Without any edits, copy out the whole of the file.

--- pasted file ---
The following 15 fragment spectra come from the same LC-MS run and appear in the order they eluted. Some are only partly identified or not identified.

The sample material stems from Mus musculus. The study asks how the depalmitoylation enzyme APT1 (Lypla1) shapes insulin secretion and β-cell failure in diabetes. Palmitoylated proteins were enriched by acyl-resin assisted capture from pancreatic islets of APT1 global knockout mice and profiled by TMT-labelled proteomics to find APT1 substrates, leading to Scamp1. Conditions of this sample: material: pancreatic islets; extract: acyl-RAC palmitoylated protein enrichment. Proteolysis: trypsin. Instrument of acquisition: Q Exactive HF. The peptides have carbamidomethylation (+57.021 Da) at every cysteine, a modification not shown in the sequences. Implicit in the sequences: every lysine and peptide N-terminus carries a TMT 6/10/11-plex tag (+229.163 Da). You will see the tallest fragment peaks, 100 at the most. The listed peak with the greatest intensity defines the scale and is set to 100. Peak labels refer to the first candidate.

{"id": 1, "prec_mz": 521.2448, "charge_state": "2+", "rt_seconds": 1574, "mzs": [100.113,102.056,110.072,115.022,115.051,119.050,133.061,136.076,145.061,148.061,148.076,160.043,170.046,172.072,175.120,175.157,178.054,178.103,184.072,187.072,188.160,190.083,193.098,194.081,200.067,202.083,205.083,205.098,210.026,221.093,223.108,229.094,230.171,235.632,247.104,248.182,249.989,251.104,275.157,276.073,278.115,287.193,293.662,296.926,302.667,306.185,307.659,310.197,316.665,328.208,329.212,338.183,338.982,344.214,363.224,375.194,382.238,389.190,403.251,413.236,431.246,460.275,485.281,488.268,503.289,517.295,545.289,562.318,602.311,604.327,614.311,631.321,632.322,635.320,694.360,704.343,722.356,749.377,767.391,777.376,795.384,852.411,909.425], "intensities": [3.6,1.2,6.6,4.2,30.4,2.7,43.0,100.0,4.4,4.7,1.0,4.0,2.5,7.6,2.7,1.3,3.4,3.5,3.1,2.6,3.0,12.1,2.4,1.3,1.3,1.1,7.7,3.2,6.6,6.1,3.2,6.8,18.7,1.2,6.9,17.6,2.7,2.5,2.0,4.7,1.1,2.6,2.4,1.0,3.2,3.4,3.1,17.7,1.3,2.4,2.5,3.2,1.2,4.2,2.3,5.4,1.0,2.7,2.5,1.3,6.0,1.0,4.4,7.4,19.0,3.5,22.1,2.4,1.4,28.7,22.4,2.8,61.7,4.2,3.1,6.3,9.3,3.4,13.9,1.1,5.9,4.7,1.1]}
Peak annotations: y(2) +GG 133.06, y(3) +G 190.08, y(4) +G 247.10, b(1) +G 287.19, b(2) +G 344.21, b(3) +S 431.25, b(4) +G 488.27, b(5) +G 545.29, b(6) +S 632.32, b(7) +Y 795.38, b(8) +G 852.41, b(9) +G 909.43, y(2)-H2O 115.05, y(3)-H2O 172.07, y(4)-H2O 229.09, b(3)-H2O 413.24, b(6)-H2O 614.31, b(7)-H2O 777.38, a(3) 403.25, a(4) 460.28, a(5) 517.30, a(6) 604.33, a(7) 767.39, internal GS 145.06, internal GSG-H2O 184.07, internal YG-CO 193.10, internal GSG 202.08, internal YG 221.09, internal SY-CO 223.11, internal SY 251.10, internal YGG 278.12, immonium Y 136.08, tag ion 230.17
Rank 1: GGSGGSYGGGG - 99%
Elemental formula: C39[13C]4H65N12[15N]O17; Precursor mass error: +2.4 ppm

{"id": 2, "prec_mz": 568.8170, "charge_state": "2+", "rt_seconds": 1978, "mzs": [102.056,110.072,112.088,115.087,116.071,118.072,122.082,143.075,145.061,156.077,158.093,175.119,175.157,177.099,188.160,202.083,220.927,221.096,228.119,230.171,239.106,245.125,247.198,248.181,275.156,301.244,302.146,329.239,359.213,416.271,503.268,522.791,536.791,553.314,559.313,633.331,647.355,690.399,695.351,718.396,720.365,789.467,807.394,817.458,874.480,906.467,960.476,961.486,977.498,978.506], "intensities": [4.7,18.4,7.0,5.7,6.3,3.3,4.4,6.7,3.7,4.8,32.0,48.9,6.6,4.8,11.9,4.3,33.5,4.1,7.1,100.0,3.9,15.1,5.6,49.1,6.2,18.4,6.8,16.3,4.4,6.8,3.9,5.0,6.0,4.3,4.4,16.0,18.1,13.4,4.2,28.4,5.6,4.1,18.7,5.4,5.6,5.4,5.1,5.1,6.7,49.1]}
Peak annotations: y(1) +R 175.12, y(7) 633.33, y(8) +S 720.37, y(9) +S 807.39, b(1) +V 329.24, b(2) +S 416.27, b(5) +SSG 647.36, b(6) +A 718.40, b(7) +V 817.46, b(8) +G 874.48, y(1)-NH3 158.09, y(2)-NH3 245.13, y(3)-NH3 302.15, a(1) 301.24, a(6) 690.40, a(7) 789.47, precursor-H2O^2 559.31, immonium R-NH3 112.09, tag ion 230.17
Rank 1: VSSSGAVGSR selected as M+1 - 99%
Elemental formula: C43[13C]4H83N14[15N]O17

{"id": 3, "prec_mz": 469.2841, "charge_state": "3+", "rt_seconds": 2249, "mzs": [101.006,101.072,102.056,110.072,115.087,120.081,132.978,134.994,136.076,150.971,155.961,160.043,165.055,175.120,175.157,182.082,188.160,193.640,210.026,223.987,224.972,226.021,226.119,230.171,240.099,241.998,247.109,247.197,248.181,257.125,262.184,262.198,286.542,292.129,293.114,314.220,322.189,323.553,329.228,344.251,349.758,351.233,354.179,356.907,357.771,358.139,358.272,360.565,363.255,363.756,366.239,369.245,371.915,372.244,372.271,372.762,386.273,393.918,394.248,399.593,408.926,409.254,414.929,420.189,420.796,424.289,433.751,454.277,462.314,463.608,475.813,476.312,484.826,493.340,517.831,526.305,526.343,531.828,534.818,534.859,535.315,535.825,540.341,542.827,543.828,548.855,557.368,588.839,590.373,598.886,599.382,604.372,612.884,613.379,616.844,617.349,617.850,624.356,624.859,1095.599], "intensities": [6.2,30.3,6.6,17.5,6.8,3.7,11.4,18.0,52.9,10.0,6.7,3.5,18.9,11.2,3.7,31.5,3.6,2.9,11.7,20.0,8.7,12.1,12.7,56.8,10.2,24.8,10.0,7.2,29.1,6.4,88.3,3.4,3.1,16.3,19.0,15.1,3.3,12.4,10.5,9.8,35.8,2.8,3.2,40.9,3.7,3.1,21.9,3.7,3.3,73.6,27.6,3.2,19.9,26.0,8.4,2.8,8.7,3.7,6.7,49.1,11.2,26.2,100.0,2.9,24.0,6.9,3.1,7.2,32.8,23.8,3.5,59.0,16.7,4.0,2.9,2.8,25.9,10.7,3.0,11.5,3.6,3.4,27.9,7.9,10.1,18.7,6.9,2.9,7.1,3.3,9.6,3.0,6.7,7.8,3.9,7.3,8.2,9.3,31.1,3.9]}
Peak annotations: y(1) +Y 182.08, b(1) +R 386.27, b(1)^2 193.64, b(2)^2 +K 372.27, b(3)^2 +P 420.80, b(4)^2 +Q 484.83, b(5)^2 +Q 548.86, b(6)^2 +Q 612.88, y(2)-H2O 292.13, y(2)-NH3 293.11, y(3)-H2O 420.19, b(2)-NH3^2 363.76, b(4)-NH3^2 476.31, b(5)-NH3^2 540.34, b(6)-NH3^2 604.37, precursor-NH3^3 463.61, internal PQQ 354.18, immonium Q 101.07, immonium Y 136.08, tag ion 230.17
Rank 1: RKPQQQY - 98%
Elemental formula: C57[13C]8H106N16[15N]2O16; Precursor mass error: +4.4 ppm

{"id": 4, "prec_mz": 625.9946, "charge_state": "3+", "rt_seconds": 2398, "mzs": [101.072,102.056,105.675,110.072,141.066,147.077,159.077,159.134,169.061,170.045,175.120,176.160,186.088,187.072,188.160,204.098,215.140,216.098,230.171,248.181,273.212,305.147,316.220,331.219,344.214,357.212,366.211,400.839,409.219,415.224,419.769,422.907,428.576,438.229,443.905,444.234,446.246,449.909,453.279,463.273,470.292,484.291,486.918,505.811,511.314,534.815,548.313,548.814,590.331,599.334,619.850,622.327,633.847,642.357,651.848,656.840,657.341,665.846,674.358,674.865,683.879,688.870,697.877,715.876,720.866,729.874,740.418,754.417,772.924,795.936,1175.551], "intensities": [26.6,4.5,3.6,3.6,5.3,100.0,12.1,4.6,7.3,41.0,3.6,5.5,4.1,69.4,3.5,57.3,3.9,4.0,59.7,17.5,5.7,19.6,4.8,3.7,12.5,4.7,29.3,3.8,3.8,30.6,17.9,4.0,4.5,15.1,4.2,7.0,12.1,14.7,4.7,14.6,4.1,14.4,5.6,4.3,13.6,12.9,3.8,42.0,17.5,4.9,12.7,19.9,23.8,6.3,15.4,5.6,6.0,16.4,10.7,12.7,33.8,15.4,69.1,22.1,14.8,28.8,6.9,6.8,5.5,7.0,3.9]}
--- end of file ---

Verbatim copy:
The following 15 fragment spectra come from the same LC-MS run and appear in the order they eluted. Some are only partly identified or not identified.

The sample material stems from Mus musculus. The study asks how the depalmitoylation enzyme APT1 (Lypla1) shapes insulin secretion and β-cell failure in diabetes. Palmitoylated proteins were enriched by acyl-resin assisted capture from pancreatic islets of APT1 global knockout mice and profiled by TMT-labelled proteomics to find APT1 substrates, leading to Scamp1. Conditions of this sample: material: pancreatic islets; extract: acyl-RAC palmitoylated protein enrichment. Proteolysis: trypsin. Instrument of acquisition: Q Exactive HF. The peptides have carbamidomethylation (+57.021 Da) at every cysteine, a modification not shown in the sequences. Implicit in the sequences: every lysine and peptide N-terminus carries a TMT 6/10/11-plex tag (+229.163 Da). You will see the tallest fragment peaks, 100 at the most. The listed peak with the greatest intensity defines the scale and is set to 100. Peak labels refer to the first candidate.

{"id": 1, "prec_mz": 521.2448, "charge_state": "2+", "rt_seconds": 1574, "mzs": [100.113,102.056,110.072,115.022,115.051,119.050,133.061,136.076,145.061,148.061,148.076,160.043,170.046,172.072,175.120,175.157,178.054,178.103,184.072,187.072,188.160,190.083,193.098,194.081,200.067,202.083,205.083,205.098,210.026,221.093,223.108,229.094,230.171,235.632,247.104,248.182,249.989,251.104,275.157,276.073,278.115,287.193,293.662,296.926,302.667,306.185,307.659,310.197,316.665,328.208,329.212,338.183,338.982,344.214,363.224,375.194,382.238,389.190,403.251,413.236,431.246,460.275,485.281,488.268,503.289,517.295,545.289,562.318,602.311,604.327,614.311,631.321,632.322,635.320,694.360,704.343,722.356,749.377,767.391,777.376,795.384,852.411,909.425], "intensities": [3.6,1.2,6.6,4.2,30.4,2.7,43.0,100.0,4.4,4.7,1.0,4.0,2.5,7.6,2.7,1.3,3.4,3.5,3.1,2.6,3.0,12.1,2.4,1.3,1.3,1.1,7.7,3.2,6.6,6.1,3.2,6.8,18.7,1.2,6.9,17.6,2.7,2.5,2.0,4.7,1.1,2.6,2.4,1.0,3.2,3.4,3.1,17.7,1.3,2.4,2.5,3.2,1.2,4.2,2.3,5.4,1.0,2.7,2.5,1.3,6.0,1.0,4.4,7.4,19.0,3.5,22.1,2.4,1.4,28.7,22.4,2.8,61.7,4.2,3.1,6.3,9.3,3.4,13.9,1.1,5.9,4.7,1.1]}
Peak annotations: y(2) +GG 133.06, y(3) +G 190.08, y(4) +G 247.10, b(1) +G 287.19, b(2) +G 344.21, b(3) +S 431.25, b(4) +G 488.27, b(5) +G 545.29, b(6) +S 632.32, b(7) +Y 795.38, b(8) +G 852.41, b(9) +G 909.43, y(2)-H2O 115.05, y(3)-H2O 172.07, y(4)-H2O 229.09, b(3)-H2O 413.24, b(6)-H2O 614.31, b(7)-H2O 777.38, a(3) 403.25, a(4) 460.28, a(5) 517.30, a(6) 604.33, a(7) 767.39, internal GS 145.06, internal GSG-H2O 184.07, internal YG-CO 193.10, internal GSG 202.08, internal YG 221.09, internal SY-CO 223.11, internal SY 251.10, internal YGG 278.12, immonium Y 136.08, tag ion 230.17
Rank 1: GGSGGSYGGGG - 99%
Elemental formula: C39[13C]4H65N12[15N]O17; Precursor mass error: +2.4 ppm

{"id": 2, "prec_mz": 568.8170, "charge_state": "2+", "rt_seconds": 1978, "mzs": [102.056,110.072,112.088,115.087,116.071,118.072,122.082,143.075,145.061,156.077,158.093,175.119,175.157,177.099,188.160,202.083,220.927,221.096,228.119,230.171,239.106,245.125,247.198,248.181,275.156,301.244,302.146,329.239,359.213,416.271,503.268,522.791,536.791,553.314,559.313,633.331,647.355,690.399,695.351,718.396,720.365,789.467,807.394,817.458,874.480,906.467,960.476,961.486,977.498,978.506], "intensities": [4.7,18.4,7.0,5.7,6.3,3.3,4.4,6.7,3.7,4.8,32.0,48.9,6.6,4.8,11.9,4.3,33.5,4.1,7.1,100.0,3.9,15.1,5.6,49.1,6.2,18.4,6.8,16.3,4.4,6.8,3.9,5.0,6.0,4.3,4.4,16.0,18.1,13.4,4.2,28.4,5.6,4.1,18.7,5.4,5.6,5.4,5.1,5.1,6.7,49.1]}
Peak annotations: y(1) +R 175.12, y(7) 633.33, y(8) +S 720.37, y(9) +S 807.39, b(1) +V 329.24, b(2) +S 416.27, b(5) +SSG 647.36, b(6) +A 718.40, b(7) +V 817.46, b(8) +G 874.48, y(1)-NH3 158.09, y(2)-NH3 245.13, y(3)-NH3 302.15, a(1) 301.24, a(6) 690.40, a(7) 789.47, precursor-H2O^2 559.31, immonium R-NH3 112.09, tag ion 230.17
Rank 1: VSSSGAVGSR selected as M+1 - 99%
Elemental formula: C43[13C]4H83N14[15N]O17

{"id": 3, "prec_mz": 469.2841, "charge_state": "3+", "rt_seconds": 2249, "mzs": [101.006,101.072,102.056,110.072,115.087,120.081,132.978,134.994,136.076,150.971,155.961,160.043,165.055,175.120,175.157,182.082,188.160,193.640,210.026,223.987,224.972,226.021,226.119,230.171,240.099,241.998,247.109,247.197,248.181,257.125,262.184,262.198,286.542,292.129,293.114,314.220,322.189,323.553,329.228,344.251,349.758,351.233,354.179,356.907,357.771,358.139,358.272,360.565,363.255,363.756,366.239,369.245,371.915,372.244,372.271,372.762,386.273,393.918,394.248,399.593,408.926,409.254,414.929,420.189,420.796,424.289,433.751,454.277,462.314,463.608,475.813,476.312,484.826,493.340,517.831,526.305,526.343,531.828,534.818,534.859,535.315,535.825,540.341,542.827,543.828,548.855,557.368,588.839,590.373,598.886,599.382,604.372,612.884,613.379,616.844,617.349,617.850,624.356,624.859,1095.599], "intensities": [6.2,30.3,6.6,17.5,6.8,3.7,11.4,18.0,52.9,10.0,6.7,3.5,18.9,11.2,3.7,31.5,3.6,2.9,11.7,20.0,8.7,12.1,12.7,56.8,10.2,24.8,10.0,7.2,29.1,6.4,88.3,3.4,3.1,16.3,19.0,15.1,3.3,12.4,10.5,9.8,35.8,2.8,3.2,40.9,3.7,3.1,21.9,3.7,3.3,73.6,27.6,3.2,19.9,26.0,8.4,2.8,8.7,3.7,6.7,49.1,11.2,26.2,100.0,2.9,24.0,6.9,3.1,7.2,32.8,23.8,3.5,59.0,16.7,4.0,2.9,2.8,25.9,10.7,3.0,11.5,3.6,3.4,27.9,7.9,10.1,18.7,6.9,2.9,7.1,3.3,9.6,3.0,6.7,7.8,3.9,7.3,8.2,9.3,31.1,3.9]}
Peak annotations: y(1) +Y 182.08, b(1) +R 386.27, b(1)^2 193.64, b(2)^2 +K 372.27, b(3)^2 +P 420.80, b(4)^2 +Q 484.83, b(5)^2 +Q 548.86, b(6)^2 +Q 612.88, y(2)-H2O 292.13, y(2)-NH3 293.11, y(3)-H2O 420.19, b(2)-NH3^2 363.76, b(4)-NH3^2 476.31, b(5)-NH3^2 540.34, b(6)-NH3^2 604.37, precursor-NH3^3 463.61, internal PQQ 354.18, immonium Q 101.07, immonium Y 136.08, tag ion 230.17
Rank 1: RKPQQQY - 98%
Elemental formula: C57[13C]8H106N16[15N]2O16; Precursor mass error: +4.4 ppm

{"id": 4, "prec_mz": 625.9946, "charge_state": "3+", "rt_seconds": 2398, "mzs": [101.072,102.056,105.675,110.072,141.066,147.077,159.077,159.134,169.061,170.045,175.120,176.160,186.088,187.072,188.160,204.098,215.140,216.098,230.171,248.181,273.212,305.147,316.220,331.219,344.214,357.212,366.211,400.839,409.219,415.224,419.769,422.907,428.576,438.229,443.905,444.234,446.246,449.909,453.279,463.273,470.292,484.291,486.918,505.811,511.314,534.815,548.313,548.814,590.331,599.334,619.850,622.327,633.847,642.357,651.848,656.840,657.341,665.846,674.358,674.865,683.879,688.870,697.877,715.876,720.866,729.874,740.418,754.417,772.924,795.936,1175.551], "intensities": [26.6,4.5,3.6,3.6,5.3,100.0,12.1,4.6,7.3,41.0,3.6,5.5,4.1,69.4,3.5,57.3,3.9,4.0,59.7,17.5,5.7,19.6,4.8,3.7,12.5,4.7,29.3,3.8,3.8,30.6,17.9,4.0,4.5,15.1,4.2,7.0,12.1,14.7,4.7,14.6,4.1,14.4,5.6,4.3,13.6,12.9,3.8,42.0,17.5,4.9,12.7,19.9,23.8,6.3,15.4,5.6,6.0,16.4,10.7,12.7,33.8,15.4,69.1,22.1,14.8,28.8,6.9,6.8,5.5,7.0,3.9]}